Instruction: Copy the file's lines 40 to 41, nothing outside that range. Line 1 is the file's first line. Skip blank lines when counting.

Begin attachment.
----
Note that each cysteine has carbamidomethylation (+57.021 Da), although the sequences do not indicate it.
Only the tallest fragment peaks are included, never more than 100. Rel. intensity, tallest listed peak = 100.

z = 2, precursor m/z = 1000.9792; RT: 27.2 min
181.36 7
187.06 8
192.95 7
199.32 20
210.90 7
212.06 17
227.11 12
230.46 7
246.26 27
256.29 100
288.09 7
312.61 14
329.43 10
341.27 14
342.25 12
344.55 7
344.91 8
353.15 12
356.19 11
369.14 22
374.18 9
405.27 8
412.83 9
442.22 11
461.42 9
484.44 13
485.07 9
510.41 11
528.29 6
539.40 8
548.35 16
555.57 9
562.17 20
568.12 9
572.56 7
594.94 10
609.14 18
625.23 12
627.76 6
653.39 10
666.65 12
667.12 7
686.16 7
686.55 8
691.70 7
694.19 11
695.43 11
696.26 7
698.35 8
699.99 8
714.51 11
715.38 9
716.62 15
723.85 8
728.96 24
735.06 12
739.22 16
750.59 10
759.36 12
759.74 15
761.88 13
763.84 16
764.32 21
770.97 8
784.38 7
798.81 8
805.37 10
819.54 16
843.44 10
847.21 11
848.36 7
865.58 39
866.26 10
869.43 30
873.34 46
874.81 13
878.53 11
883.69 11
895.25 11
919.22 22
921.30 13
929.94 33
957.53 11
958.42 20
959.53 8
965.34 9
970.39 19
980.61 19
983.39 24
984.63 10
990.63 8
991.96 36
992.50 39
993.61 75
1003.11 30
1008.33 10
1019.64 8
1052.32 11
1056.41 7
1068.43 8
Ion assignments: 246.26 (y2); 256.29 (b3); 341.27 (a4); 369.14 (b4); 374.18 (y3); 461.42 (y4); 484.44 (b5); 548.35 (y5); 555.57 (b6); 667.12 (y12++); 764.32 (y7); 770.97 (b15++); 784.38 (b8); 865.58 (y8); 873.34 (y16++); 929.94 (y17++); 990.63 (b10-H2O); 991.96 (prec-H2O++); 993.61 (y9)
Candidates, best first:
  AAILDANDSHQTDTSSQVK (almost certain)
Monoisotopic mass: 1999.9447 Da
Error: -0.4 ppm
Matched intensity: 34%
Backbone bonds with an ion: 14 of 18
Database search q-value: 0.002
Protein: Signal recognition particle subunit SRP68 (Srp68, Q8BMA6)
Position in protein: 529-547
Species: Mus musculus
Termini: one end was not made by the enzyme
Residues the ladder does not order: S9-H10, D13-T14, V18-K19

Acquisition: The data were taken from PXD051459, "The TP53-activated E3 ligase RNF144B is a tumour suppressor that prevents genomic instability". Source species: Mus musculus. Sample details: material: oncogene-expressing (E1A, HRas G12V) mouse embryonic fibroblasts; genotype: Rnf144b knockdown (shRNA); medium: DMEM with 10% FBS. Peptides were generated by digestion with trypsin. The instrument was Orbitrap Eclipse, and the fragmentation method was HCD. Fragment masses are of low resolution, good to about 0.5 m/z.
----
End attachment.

609.14 18
625.23 12